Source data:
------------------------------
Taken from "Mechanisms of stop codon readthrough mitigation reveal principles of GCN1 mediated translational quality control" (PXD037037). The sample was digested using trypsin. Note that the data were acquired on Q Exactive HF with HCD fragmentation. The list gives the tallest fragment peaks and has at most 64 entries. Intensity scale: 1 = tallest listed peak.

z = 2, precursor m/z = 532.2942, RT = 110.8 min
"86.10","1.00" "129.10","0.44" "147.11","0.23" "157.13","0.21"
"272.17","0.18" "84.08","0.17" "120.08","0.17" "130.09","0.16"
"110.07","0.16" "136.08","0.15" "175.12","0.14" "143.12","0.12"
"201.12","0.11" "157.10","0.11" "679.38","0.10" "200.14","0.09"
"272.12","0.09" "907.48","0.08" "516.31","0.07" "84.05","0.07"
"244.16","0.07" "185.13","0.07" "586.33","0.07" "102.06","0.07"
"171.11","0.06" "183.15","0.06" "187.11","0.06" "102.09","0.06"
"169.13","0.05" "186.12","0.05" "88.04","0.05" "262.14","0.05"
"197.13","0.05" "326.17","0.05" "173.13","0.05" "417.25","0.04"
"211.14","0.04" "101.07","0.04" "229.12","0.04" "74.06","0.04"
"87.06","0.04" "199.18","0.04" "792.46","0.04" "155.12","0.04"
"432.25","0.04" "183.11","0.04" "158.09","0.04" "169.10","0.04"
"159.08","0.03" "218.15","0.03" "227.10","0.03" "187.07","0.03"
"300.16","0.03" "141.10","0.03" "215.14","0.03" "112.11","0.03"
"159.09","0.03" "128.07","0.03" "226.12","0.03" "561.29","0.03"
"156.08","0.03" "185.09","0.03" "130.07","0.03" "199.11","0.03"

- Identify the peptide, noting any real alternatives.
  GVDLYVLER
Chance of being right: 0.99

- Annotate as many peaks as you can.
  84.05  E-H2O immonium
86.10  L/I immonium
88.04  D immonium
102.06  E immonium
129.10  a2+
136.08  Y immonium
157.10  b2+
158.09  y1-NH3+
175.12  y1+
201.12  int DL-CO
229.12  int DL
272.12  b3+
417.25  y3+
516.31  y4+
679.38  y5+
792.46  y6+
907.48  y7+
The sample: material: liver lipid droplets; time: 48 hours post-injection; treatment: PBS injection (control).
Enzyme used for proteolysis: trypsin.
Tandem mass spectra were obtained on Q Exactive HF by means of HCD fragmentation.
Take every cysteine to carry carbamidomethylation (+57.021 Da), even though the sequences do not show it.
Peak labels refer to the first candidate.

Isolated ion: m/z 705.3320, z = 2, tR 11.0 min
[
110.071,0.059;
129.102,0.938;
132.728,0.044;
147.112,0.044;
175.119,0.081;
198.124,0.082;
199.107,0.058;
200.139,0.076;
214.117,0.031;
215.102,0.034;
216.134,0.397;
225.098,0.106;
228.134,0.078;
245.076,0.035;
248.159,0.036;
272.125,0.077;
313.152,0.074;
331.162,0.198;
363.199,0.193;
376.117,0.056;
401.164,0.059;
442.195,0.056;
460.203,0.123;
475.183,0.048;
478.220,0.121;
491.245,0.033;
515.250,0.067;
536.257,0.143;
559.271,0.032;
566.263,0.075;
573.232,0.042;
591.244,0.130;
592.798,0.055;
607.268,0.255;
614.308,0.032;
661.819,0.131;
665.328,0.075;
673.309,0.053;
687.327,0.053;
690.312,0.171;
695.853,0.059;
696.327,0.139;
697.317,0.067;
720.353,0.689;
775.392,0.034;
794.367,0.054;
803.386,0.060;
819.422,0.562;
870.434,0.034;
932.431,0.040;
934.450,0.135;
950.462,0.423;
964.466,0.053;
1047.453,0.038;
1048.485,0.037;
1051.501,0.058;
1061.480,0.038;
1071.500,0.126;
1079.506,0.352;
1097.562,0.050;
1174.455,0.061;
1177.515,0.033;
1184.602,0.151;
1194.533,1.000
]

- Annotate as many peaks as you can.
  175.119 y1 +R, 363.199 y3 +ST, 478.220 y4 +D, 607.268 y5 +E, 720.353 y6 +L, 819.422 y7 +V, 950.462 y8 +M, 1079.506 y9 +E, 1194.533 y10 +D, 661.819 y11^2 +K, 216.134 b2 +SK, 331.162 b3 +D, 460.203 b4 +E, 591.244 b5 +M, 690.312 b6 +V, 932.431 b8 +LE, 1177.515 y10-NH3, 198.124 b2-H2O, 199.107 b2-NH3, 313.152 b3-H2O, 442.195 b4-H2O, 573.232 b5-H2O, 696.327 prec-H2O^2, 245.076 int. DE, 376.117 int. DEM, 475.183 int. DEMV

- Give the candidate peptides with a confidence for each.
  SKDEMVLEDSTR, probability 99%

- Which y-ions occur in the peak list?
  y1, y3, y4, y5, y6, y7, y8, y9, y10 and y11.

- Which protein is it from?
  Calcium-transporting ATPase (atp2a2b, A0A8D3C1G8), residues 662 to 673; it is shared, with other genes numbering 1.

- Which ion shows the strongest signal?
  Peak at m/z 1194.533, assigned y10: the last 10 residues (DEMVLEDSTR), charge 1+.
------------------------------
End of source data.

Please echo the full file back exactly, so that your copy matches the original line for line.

Taken from "Mechanisms of stop codon readthrough mitigation reveal principles of GCN1 mediated translational quality control" (PXD037037). The sample was digested using trypsin. Note that the data were acquired on Q Exactive HF with HCD fragmentation. The list gives the tallest fragment peaks and has at most 64 entries. Intensity scale: 1 = tallest listed peak.

z = 2, precursor m/z = 532.2942, RT = 110.8 min
"86.10","1.00" "129.10","0.44" "147.11","0.23" "157.13","0.21"
"272.17","0.18" "84.08","0.17" "120.08","0.17" "130.09","0.16"
"110.07","0.16" "136.08","0.15" "175.12","0.14" "143.12","0.12"
"201.12","0.11" "157.10","0.11" "679.38","0.10" "200.14","0.09"
"272.12","0.09" "907.48","0.08" "516.31","0.07" "84.05","0.07"
"244.16","0.07" "185.13","0.07" "586.33","0.07" "102.06","0.07"
"171.11","0.06" "183.15","0.06" "187.11","0.06" "102.09","0.06"
"169.13","0.05" "186.12","0.05" "88.04","0.05" "262.14","0.05"
"197.13","0.05" "326.17","0.05" "173.13","0.05" "417.25","0.04"
"211.14","0.04" "101.07","0.04" "229.12","0.04" "74.06","0.04"
"87.06","0.04" "199.18","0.04" "792.46","0.04" "155.12","0.04"
"432.25","0.04" "183.11","0.04" "158.09","0.04" "169.10","0.04"
"159.08","0.03" "218.15","0.03" "227.10","0.03" "187.07","0.03"
"300.16","0.03" "141.10","0.03" "215.14","0.03" "112.11","0.03"
"159.09","0.03" "128.07","0.03" "226.12","0.03" "561.29","0.03"
"156.08","0.03" "185.09","0.03" "130.07","0.03" "199.11","0.03"

- Identify the peptide, noting any real alternatives.
  GVDLYVLER
Chance of being right: 0.99

- Annotate as many peaks as you can.
  84.05  E-H2O immonium
86.10  L/I immonium
88.04  D immonium
102.06  E immonium
129.10  a2+
136.08  Y immonium
157.10  b2+
158.09  y1-NH3+
175.12  y1+
201.12  int DL-CO
229.12  int DL
272.12  b3+
417.25  y3+
516.31  y4+
679.38  y5+
792.46  y6+
907.48  y7+
The sample: material: liver lipid droplets; time: 48 hours post-injection; treatment: PBS injection (control).
Enzyme used for proteolysis: trypsin.
Tandem mass spectra were obtained on Q Exactive HF by means of HCD fragmentation.
Take every cysteine to carry carbamidomethylation (+57.021 Da), even though the sequences do not show it.
Peak labels refer to the first candidate.

Isolated ion: m/z 705.3320, z = 2, tR 11.0 min
[
110.071,0.059;
129.102,0.938;
132.728,0.044;
147.112,0.044;
175.119,0.081;
198.124,0.082;
199.107,0.058;
200.139,0.076;
214.117,0.031;
215.102,0.034;
216.134,0.397;
225.098,0.106;
228.134,0.078;
245.076,0.035;
248.159,0.036;
272.125,0.077;
313.152,0.074;
331.162,0.198;
363.199,0.193;
376.117,0.056;
401.164,0.059;
442.195,0.056;
460.203,0.123;
475.183,0.048;
478.220,0.121;
491.245,0.033;
515.250,0.067;
536.257,0.143;
559.271,0.032;
566.263,0.075;
573.232,0.042;
591.244,0.130;
592.798,0.055;
607.268,0.255;
614.308,0.032;
661.819,0.131;
665.328,0.075;
673.309,0.053;
687.327,0.053;
690.312,0.171;
695.853,0.059;
696.327,0.139;
697.317,0.067;
720.353,0.689;
775.392,0.034;
794.367,0.054;
803.386,0.060;
819.422,0.562;
870.434,0.034;
932.431,0.040;
934.450,0.135;
950.462,0.423;
964.466,0.053;
1047.453,0.038;
1048.485,0.037;
1051.501,0.058;
1061.480,0.038;
1071.500,0.126;
1079.506,0.352;
1097.562,0.050;
1174.455,0.061;
1177.515,0.033;
1184.602,0.151;
1194.533,1.000
]

- Annotate as many peaks as you can.
  175.119 y1 +R, 363.199 y3 +ST, 478.220 y4 +D, 607.268 y5 +E, 720.353 y6 +L, 819.422 y7 +V, 950.462 y8 +M, 1079.506 y9 +E, 1194.533 y10 +D, 661.819 y11^2 +K, 216.134 b2 +SK, 331.162 b3 +D, 460.203 b4 +E, 591.244 b5 +M, 690.312 b6 +V, 932.431 b8 +LE, 1177.515 y10-NH3, 198.124 b2-H2O, 199.107 b2-NH3, 313.152 b3-H2O, 442.195 b4-H2O, 573.232 b5-H2O, 696.327 prec-H2O^2, 245.076 int. DE, 376.117 int. DEM, 475.183 int. DEMV

- Give the candidate peptides with a confidence for each.
  SKDEMVLEDSTR, probability 99%

- Which y-ions occur in the peak list?
  y1, y3, y4, y5, y6, y7, y8, y9, y10 and y11.

- Which protein is it from?
  Calcium-transporting ATPase (atp2a2b, A0A8D3C1G8), residues 662 to 673; it is shared, with other genes numbering 1.

- Which ion shows the strongest signal?
  Peak at m/z 1194.533, assigned y10: the last 10 residues (DEMVLEDSTR), charge 1+.